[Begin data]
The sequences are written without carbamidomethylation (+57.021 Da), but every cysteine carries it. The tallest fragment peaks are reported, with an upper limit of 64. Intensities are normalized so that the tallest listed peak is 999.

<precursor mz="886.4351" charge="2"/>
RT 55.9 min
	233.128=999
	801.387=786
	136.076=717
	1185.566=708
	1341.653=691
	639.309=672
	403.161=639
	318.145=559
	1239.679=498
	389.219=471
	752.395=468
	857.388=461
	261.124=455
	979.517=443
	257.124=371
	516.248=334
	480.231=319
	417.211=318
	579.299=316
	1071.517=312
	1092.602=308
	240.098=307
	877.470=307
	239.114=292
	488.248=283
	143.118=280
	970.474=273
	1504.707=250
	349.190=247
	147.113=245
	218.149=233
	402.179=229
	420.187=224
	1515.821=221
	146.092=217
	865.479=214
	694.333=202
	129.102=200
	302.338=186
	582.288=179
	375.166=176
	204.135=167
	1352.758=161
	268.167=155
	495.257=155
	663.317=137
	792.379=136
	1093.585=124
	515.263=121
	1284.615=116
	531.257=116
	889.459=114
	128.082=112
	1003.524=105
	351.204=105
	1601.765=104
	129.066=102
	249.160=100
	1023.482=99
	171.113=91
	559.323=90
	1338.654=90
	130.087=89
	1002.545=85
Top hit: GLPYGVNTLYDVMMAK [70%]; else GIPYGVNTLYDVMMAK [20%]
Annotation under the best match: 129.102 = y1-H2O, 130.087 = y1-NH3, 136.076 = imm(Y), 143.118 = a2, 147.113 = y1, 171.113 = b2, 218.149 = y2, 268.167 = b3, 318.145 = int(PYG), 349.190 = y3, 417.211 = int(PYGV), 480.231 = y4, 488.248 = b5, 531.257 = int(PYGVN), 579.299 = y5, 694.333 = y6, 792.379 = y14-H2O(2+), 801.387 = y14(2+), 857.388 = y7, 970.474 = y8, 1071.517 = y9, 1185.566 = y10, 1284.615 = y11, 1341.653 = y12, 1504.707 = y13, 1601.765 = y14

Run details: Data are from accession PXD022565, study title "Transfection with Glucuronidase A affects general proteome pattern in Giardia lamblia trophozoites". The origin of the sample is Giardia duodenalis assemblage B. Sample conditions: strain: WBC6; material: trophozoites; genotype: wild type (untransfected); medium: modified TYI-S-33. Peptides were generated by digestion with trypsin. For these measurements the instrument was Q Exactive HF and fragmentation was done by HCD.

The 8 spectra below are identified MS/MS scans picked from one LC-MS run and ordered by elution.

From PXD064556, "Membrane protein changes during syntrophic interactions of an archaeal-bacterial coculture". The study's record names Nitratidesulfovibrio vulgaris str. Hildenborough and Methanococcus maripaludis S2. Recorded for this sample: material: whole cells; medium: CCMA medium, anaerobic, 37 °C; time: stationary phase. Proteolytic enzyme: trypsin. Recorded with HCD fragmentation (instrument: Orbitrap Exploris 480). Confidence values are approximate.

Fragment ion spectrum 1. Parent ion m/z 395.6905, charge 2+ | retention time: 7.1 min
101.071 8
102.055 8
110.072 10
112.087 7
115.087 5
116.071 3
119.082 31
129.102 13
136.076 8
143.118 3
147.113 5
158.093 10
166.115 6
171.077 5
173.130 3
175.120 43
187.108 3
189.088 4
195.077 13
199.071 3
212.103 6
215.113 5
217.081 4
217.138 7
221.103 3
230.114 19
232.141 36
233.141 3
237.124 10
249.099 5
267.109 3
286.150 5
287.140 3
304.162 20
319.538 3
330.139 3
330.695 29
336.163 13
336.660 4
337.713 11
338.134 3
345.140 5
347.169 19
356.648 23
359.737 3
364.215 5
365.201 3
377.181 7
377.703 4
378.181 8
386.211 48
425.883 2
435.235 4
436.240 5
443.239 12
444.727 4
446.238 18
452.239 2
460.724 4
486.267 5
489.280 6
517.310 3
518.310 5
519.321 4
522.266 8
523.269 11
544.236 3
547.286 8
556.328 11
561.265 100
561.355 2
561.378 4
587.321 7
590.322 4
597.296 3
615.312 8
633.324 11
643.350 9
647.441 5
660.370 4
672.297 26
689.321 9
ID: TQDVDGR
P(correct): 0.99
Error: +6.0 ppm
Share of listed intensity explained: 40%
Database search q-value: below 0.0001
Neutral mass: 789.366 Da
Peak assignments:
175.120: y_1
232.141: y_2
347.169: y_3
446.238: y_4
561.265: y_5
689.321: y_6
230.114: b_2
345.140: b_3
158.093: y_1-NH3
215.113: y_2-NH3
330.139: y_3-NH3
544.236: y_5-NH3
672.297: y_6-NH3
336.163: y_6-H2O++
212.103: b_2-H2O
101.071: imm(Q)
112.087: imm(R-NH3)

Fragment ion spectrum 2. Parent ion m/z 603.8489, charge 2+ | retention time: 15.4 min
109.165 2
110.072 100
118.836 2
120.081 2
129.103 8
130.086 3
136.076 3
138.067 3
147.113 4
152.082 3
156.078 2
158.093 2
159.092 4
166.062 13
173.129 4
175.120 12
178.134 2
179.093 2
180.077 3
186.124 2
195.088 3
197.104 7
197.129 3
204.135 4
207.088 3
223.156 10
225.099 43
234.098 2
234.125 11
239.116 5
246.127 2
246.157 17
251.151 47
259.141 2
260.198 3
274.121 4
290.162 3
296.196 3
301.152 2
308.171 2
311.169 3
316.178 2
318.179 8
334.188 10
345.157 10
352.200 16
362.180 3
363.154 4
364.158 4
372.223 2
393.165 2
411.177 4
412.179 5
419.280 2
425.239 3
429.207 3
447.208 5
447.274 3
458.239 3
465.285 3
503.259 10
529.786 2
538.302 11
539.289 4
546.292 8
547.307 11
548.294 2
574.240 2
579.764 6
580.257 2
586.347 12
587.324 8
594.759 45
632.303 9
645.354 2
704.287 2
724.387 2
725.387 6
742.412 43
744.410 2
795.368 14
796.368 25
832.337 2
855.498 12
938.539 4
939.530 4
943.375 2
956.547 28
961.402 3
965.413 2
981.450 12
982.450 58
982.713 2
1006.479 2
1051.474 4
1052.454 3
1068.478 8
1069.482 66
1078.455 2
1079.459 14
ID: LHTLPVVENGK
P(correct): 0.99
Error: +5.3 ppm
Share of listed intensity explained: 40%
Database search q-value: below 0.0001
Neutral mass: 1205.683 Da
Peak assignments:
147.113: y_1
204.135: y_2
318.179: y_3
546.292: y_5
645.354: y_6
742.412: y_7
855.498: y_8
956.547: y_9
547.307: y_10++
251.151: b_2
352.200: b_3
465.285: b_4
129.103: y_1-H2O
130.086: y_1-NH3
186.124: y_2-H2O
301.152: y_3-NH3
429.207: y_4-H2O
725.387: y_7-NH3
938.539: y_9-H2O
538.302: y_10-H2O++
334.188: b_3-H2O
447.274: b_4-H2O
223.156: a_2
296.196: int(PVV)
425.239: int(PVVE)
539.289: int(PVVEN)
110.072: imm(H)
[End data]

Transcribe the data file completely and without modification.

The sequences are written without carbamidomethylation (+57.021 Da), but every cysteine carries it. The tallest fragment peaks are reported, with an upper limit of 64. Intensities are normalized so that the tallest listed peak is 999.

<precursor mz="886.4351" charge="2"/>
RT 55.9 min
	233.128=999
	801.387=786
	136.076=717
	1185.566=708
	1341.653=691
	639.309=672
	403.161=639
	318.145=559
	1239.679=498
	389.219=471
	752.395=468
	857.388=461
	261.124=455
	979.517=443
	257.124=371
	516.248=334
	480.231=319
	417.211=318
	579.299=316
	1071.517=312
	1092.602=308
	240.098=307
	877.470=307
	239.114=292
	488.248=283
	143.118=280
	970.474=273
	1504.707=250
	349.190=247
	147.113=245
	218.149=233
	402.179=229
	420.187=224
	1515.821=221
	146.092=217
	865.479=214
	694.333=202
	129.102=200
	302.338=186
	582.288=179
	375.166=176
	204.135=167
	1352.758=161
	268.167=155
	495.257=155
	663.317=137
	792.379=136
	1093.585=124
	515.263=121
	1284.615=116
	531.257=116
	889.459=114
	128.082=112
	1003.524=105
	351.204=105
	1601.765=104
	129.066=102
	249.160=100
	1023.482=99
	171.113=91
	559.323=90
	1338.654=90
	130.087=89
	1002.545=85
Top hit: GLPYGVNTLYDVMMAK [70%]; else GIPYGVNTLYDVMMAK [20%]
Annotation under the best match: 129.102 = y1-H2O, 130.087 = y1-NH3, 136.076 = imm(Y), 143.118 = a2, 147.113 = y1, 171.113 = b2, 218.149 = y2, 268.167 = b3, 318.145 = int(PYG), 349.190 = y3, 417.211 = int(PYGV), 480.231 = y4, 488.248 = b5, 531.257 = int(PYGVN), 579.299 = y5, 694.333 = y6, 792.379 = y14-H2O(2+), 801.387 = y14(2+), 857.388 = y7, 970.474 = y8, 1071.517 = y9, 1185.566 = y10, 1284.615 = y11, 1341.653 = y12, 1504.707 = y13, 1601.765 = y14

Run details: Data are from accession PXD022565, study title "Transfection with Glucuronidase A affects general proteome pattern in Giardia lamblia trophozoites". The origin of the sample is Giardia duodenalis assemblage B. Sample conditions: strain: WBC6; material: trophozoites; genotype: wild type (untransfected); medium: modified TYI-S-33. Peptides were generated by digestion with trypsin. For these measurements the instrument was Q Exactive HF and fragmentation was done by HCD.

The 8 spectra below are identified MS/MS scans picked from one LC-MS run and ordered by elution.

From PXD064556, "Membrane protein changes during syntrophic interactions of an archaeal-bacterial coculture". The study's record names Nitratidesulfovibrio vulgaris str. Hildenborough and Methanococcus maripaludis S2. Recorded for this sample: material: whole cells; medium: CCMA medium, anaerobic, 37 °C; time: stationary phase. Proteolytic enzyme: trypsin. Recorded with HCD fragmentation (instrument: Orbitrap Exploris 480). Confidence values are approximate.

Fragment ion spectrum 1. Parent ion m/z 395.6905, charge 2+ | retention time: 7.1 min
101.071 8
102.055 8
110.072 10
112.087 7
115.087 5
116.071 3
119.082 31
129.102 13
136.076 8
143.118 3
147.113 5
158.093 10
166.115 6
171.077 5
173.130 3
175.120 43
187.108 3
189.088 4
195.077 13
199.071 3
212.103 6
215.113 5
217.081 4
217.138 7
221.103 3
230.114 19
232.141 36
233.141 3
237.124 10
249.099 5
267.109 3
286.150 5
287.140 3
304.162 20
319.538 3
330.139 3
330.695 29
336.163 13
336.660 4
337.713 11
338.134 3
345.140 5
347.169 19
356.648 23
359.737 3
364.215 5
365.201 3
377.181 7
377.703 4
378.181 8
386.211 48
425.883 2
435.235 4
436.240 5
443.239 12
444.727 4
446.238 18
452.239 2
460.724 4
486.267 5
489.280 6
517.310 3
518.310 5
519.321 4
522.266 8
523.269 11
544.236 3
547.286 8
556.328 11
561.265 100
561.355 2
561.378 4
587.321 7
590.322 4
597.296 3
615.312 8
633.324 11
643.350 9
647.441 5
660.370 4
672.297 26
689.321 9
ID: TQDVDGR
P(correct): 0.99
Error: +6.0 ppm
Share of listed intensity explained: 40%
Database search q-value: below 0.0001
Neutral mass: 789.366 Da
Peak assignments:
175.120: y_1
232.141: y_2
347.169: y_3
446.238: y_4
561.265: y_5
689.321: y_6
230.114: b_2
345.140: b_3
158.093: y_1-NH3
215.113: y_2-NH3
330.139: y_3-NH3
544.236: y_5-NH3
672.297: y_6-NH3
336.163: y_6-H2O++
212.103: b_2-H2O
101.071: imm(Q)
112.087: imm(R-NH3)

Fragment ion spectrum 2. Parent ion m/z 603.8489, charge 2+ | retention time: 15.4 min
109.165 2
110.072 100
118.836 2
120.081 2
129.103 8
130.086 3
136.076 3
138.067 3
147.113 4
152.082 3
156.078 2
158.093 2
159.092 4
166.062 13
173.129 4
175.120 12
178.134 2
179.093 2
180.077 3
186.124 2
195.088 3
197.104 7
197.129 3
204.135 4
207.088 3
223.156 10
225.099 43
234.098 2
234.125 11
239.116 5
246.127 2
246.157 17
251.151 47
259.141 2
260.198 3
274.121 4
290.162 3
296.196 3
301.152 2
308.171 2
311.169 3
316.178 2
318.179 8
334.188 10
345.157 10
352.200 16
362.180 3
363.154 4
364.158 4
372.223 2
393.165 2
411.177 4
412.179 5
419.280 2
425.239 3
429.207 3
447.208 5
447.274 3
458.239 3
465.285 3
503.259 10
529.786 2
538.302 11
539.289 4
546.292 8
547.307 11
548.294 2
574.240 2
579.764 6
580.257 2
586.347 12
587.324 8
594.759 45
632.303 9
645.354 2
704.287 2
724.387 2
725.387 6
742.412 43
744.410 2
795.368 14
796.368 25
832.337 2
855.498 12
938.539 4
939.530 4
943.375 2
956.547 28
961.402 3
965.413 2
981.450 12
982.450 58
982.713 2
1006.479 2
1051.474 4
1052.454 3
1068.478 8
1069.482 66
1078.455 2
1079.459 14
ID: LHTLPVVENGK
P(correct): 0.99
Error: +5.3 ppm
Share of listed intensity explained: 40%
Database search q-value: below 0.0001
Neutral mass: 1205.683 Da
Peak assignments:
147.113: y_1
204.135: y_2
318.179: y_3
546.292: y_5
645.354: y_6
742.412: y_7
855.498: y_8
956.547: y_9
547.307: y_10++
251.151: b_2
352.200: b_3
465.285: b_4
129.103: y_1-H2O
130.086: y_1-NH3
186.124: y_2-H2O
301.152: y_3-NH3
429.207: y_4-H2O
725.387: y_7-NH3
938.539: y_9-H2O
538.302: y_10-H2O++
334.188: b_3-H2O
447.274: b_4-H2O
223.156: a_2
296.196: int(PVV)
425.239: int(PVVE)
539.289: int(PVVEN)
110.072: imm(H)